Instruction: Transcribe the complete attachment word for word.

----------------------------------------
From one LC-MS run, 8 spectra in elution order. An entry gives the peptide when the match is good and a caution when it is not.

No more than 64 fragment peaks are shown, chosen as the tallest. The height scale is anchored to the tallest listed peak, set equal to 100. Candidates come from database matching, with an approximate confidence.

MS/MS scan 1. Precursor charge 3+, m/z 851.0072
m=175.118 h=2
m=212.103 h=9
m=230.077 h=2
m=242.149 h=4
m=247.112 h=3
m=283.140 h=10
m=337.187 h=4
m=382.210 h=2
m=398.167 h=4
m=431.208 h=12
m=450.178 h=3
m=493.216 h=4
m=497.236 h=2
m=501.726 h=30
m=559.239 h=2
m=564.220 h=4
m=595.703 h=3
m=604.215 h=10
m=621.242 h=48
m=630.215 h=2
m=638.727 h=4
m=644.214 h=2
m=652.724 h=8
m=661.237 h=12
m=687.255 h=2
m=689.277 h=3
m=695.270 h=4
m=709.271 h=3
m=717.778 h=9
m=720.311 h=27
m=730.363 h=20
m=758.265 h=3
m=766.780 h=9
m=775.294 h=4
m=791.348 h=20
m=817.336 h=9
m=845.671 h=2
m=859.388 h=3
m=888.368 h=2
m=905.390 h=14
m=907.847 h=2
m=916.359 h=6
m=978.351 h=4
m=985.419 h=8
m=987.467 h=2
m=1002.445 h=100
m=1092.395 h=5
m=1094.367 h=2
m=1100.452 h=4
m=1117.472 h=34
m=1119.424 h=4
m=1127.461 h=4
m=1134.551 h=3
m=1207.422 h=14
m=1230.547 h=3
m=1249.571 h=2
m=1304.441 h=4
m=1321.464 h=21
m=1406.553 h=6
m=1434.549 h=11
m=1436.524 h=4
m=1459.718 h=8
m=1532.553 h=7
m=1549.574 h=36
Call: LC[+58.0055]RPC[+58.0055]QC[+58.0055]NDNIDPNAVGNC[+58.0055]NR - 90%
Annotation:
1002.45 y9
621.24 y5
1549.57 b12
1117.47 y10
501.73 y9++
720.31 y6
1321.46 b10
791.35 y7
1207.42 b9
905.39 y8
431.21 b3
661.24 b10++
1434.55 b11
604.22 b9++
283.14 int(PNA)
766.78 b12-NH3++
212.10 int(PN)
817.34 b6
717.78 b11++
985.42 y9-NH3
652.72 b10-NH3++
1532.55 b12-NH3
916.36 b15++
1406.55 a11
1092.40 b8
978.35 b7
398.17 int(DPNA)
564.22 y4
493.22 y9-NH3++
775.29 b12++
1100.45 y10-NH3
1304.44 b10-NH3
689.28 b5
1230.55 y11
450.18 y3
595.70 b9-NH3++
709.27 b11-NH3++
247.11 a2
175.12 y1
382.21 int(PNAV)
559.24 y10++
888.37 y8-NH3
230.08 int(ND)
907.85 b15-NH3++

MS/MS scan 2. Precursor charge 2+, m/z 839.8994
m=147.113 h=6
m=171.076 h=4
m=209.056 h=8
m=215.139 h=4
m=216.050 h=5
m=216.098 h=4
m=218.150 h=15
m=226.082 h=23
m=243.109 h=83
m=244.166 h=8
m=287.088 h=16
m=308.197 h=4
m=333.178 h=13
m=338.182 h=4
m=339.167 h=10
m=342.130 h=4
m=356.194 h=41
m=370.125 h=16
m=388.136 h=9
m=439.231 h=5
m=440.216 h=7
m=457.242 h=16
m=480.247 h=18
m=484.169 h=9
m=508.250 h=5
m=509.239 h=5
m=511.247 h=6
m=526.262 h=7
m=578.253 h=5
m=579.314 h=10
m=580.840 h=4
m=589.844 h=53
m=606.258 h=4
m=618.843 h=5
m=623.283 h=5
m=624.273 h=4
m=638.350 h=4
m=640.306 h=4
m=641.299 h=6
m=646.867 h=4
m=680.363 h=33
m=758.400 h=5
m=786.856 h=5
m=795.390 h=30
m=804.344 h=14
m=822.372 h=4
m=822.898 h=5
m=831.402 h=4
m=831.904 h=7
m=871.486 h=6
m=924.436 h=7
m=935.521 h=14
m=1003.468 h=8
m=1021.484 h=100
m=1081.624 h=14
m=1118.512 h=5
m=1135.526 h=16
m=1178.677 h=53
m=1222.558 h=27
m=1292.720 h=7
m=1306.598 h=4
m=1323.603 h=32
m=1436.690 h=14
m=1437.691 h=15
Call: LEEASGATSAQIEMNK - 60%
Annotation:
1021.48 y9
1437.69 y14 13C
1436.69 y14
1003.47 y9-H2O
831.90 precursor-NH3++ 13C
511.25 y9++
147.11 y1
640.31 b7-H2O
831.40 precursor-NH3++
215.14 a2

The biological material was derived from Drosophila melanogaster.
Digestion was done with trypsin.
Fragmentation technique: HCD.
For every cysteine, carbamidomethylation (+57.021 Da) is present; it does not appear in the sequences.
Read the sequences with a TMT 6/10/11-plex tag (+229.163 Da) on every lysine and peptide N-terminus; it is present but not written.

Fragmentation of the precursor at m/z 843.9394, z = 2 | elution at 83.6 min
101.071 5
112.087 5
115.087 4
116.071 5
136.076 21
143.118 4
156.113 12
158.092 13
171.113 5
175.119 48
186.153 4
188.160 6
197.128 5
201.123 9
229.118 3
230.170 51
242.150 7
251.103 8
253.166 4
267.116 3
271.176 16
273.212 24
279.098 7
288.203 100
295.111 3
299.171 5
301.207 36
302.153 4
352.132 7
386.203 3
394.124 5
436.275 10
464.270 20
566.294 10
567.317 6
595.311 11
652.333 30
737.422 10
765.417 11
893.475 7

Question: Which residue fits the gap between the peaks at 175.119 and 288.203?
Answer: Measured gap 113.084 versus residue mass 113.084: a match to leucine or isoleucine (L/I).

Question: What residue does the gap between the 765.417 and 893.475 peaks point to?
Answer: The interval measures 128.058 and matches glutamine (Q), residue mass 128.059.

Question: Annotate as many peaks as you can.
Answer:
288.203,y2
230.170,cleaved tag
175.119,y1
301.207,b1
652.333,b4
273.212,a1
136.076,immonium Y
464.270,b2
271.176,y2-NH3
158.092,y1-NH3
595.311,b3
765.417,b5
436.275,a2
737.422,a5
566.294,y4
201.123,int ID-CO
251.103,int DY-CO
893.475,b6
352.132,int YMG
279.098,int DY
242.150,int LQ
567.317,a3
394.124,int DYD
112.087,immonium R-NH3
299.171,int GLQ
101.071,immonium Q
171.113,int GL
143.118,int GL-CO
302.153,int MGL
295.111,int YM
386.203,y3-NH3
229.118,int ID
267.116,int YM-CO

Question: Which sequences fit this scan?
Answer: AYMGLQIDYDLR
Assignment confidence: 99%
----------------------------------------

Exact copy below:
From one LC-MS run, 8 spectra in elution order. An entry gives the peptide when the match is good and a caution when it is not.

No more than 64 fragment peaks are shown, chosen as the tallest. The height scale is anchored to the tallest listed peak, set equal to 100. Candidates come from database matching, with an approximate confidence.

MS/MS scan 1. Precursor charge 3+, m/z 851.0072
m=175.118 h=2
m=212.103 h=9
m=230.077 h=2
m=242.149 h=4
m=247.112 h=3
m=283.140 h=10
m=337.187 h=4
m=382.210 h=2
m=398.167 h=4
m=431.208 h=12
m=450.178 h=3
m=493.216 h=4
m=497.236 h=2
m=501.726 h=30
m=559.239 h=2
m=564.220 h=4
m=595.703 h=3
m=604.215 h=10
m=621.242 h=48
m=630.215 h=2
m=638.727 h=4
m=644.214 h=2
m=652.724 h=8
m=661.237 h=12
m=687.255 h=2
m=689.277 h=3
m=695.270 h=4
m=709.271 h=3
m=717.778 h=9
m=720.311 h=27
m=730.363 h=20
m=758.265 h=3
m=766.780 h=9
m=775.294 h=4
m=791.348 h=20
m=817.336 h=9
m=845.671 h=2
m=859.388 h=3
m=888.368 h=2
m=905.390 h=14
m=907.847 h=2
m=916.359 h=6
m=978.351 h=4
m=985.419 h=8
m=987.467 h=2
m=1002.445 h=100
m=1092.395 h=5
m=1094.367 h=2
m=1100.452 h=4
m=1117.472 h=34
m=1119.424 h=4
m=1127.461 h=4
m=1134.551 h=3
m=1207.422 h=14
m=1230.547 h=3
m=1249.571 h=2
m=1304.441 h=4
m=1321.464 h=21
m=1406.553 h=6
m=1434.549 h=11
m=1436.524 h=4
m=1459.718 h=8
m=1532.553 h=7
m=1549.574 h=36
Call: LC[+58.0055]RPC[+58.0055]QC[+58.0055]NDNIDPNAVGNC[+58.0055]NR - 90%
Annotation:
1002.45 y9
621.24 y5
1549.57 b12
1117.47 y10
501.73 y9++
720.31 y6
1321.46 b10
791.35 y7
1207.42 b9
905.39 y8
431.21 b3
661.24 b10++
1434.55 b11
604.22 b9++
283.14 int(PNA)
766.78 b12-NH3++
212.10 int(PN)
817.34 b6
717.78 b11++
985.42 y9-NH3
652.72 b10-NH3++
1532.55 b12-NH3
916.36 b15++
1406.55 a11
1092.40 b8
978.35 b7
398.17 int(DPNA)
564.22 y4
493.22 y9-NH3++
775.29 b12++
1100.45 y10-NH3
1304.44 b10-NH3
689.28 b5
1230.55 y11
450.18 y3
595.70 b9-NH3++
709.27 b11-NH3++
247.11 a2
175.12 y1
382.21 int(PNAV)
559.24 y10++
888.37 y8-NH3
230.08 int(ND)
907.85 b15-NH3++

MS/MS scan 2. Precursor charge 2+, m/z 839.8994
m=147.113 h=6
m=171.076 h=4
m=209.056 h=8
m=215.139 h=4
m=216.050 h=5
m=216.098 h=4
m=218.150 h=15
m=226.082 h=23
m=243.109 h=83
m=244.166 h=8
m=287.088 h=16
m=308.197 h=4
m=333.178 h=13
m=338.182 h=4
m=339.167 h=10
m=342.130 h=4
m=356.194 h=41
m=370.125 h=16
m=388.136 h=9
m=439.231 h=5
m=440.216 h=7
m=457.242 h=16
m=480.247 h=18
m=484.169 h=9
m=508.250 h=5
m=509.239 h=5
m=511.247 h=6
m=526.262 h=7
m=578.253 h=5
m=579.314 h=10
m=580.840 h=4
m=589.844 h=53
m=606.258 h=4
m=618.843 h=5
m=623.283 h=5
m=624.273 h=4
m=638.350 h=4
m=640.306 h=4
m=641.299 h=6
m=646.867 h=4
m=680.363 h=33
m=758.400 h=5
m=786.856 h=5
m=795.390 h=30
m=804.344 h=14
m=822.372 h=4
m=822.898 h=5
m=831.402 h=4
m=831.904 h=7
m=871.486 h=6
m=924.436 h=7
m=935.521 h=14
m=1003.468 h=8
m=1021.484 h=100
m=1081.624 h=14
m=1118.512 h=5
m=1135.526 h=16
m=1178.677 h=53
m=1222.558 h=27
m=1292.720 h=7
m=1306.598 h=4
m=1323.603 h=32
m=1436.690 h=14
m=1437.691 h=15
Call: LEEASGATSAQIEMNK - 60%
Annotation:
1021.48 y9
1437.69 y14 13C
1436.69 y14
1003.47 y9-H2O
831.90 precursor-NH3++ 13C
511.25 y9++
147.11 y1
640.31 b7-H2O
831.40 precursor-NH3++
215.14 a2

The biological material was derived from Drosophila melanogaster.
Digestion was done with trypsin.
Fragmentation technique: HCD.
For every cysteine, carbamidomethylation (+57.021 Da) is present; it does not appear in the sequences.
Read the sequences with a TMT 6/10/11-plex tag (+229.163 Da) on every lysine and peptide N-terminus; it is present but not written.

Fragmentation of the precursor at m/z 843.9394, z = 2 | elution at 83.6 min
101.071 5
112.087 5
115.087 4
116.071 5
136.076 21
143.118 4
156.113 12
158.092 13
171.113 5
175.119 48
186.153 4
188.160 6
197.128 5
201.123 9
229.118 3
230.170 51
242.150 7
251.103 8
253.166 4
267.116 3
271.176 16
273.212 24
279.098 7
288.203 100
295.111 3
299.171 5
301.207 36
302.153 4
352.132 7
386.203 3
394.124 5
436.275 10
464.270 20
566.294 10
567.317 6
595.311 11
652.333 30
737.422 10
765.417 11
893.475 7

Question: Which residue fits the gap between the peaks at 175.119 and 288.203?
Answer: Measured gap 113.084 versus residue mass 113.084: a match to leucine or isoleucine (L/I).

Question: What residue does the gap between the 765.417 and 893.475 peaks point to?
Answer: The interval measures 128.058 and matches glutamine (Q), residue mass 128.059.

Question: Annotate as many peaks as you can.
Answer:
288.203,y2
230.170,cleaved tag
175.119,y1
301.207,b1
652.333,b4
273.212,a1
136.076,immonium Y
464.270,b2
271.176,y2-NH3
158.092,y1-NH3
595.311,b3
765.417,b5
436.275,a2
737.422,a5
566.294,y4
201.123,int ID-CO
251.103,int DY-CO
893.475,b6
352.132,int YMG
279.098,int DY
242.150,int LQ
567.317,a3
394.124,int DYD
112.087,immonium R-NH3
299.171,int GLQ
101.071,immonium Q
171.113,int GL
143.118,int GL-CO
302.153,int MGL
295.111,int YM
386.203,y3-NH3
229.118,int ID
267.116,int YM-CO

Question: Which sequences fit this scan?
Answer: AYMGLQIDYDLR
Assignment confidence: 99%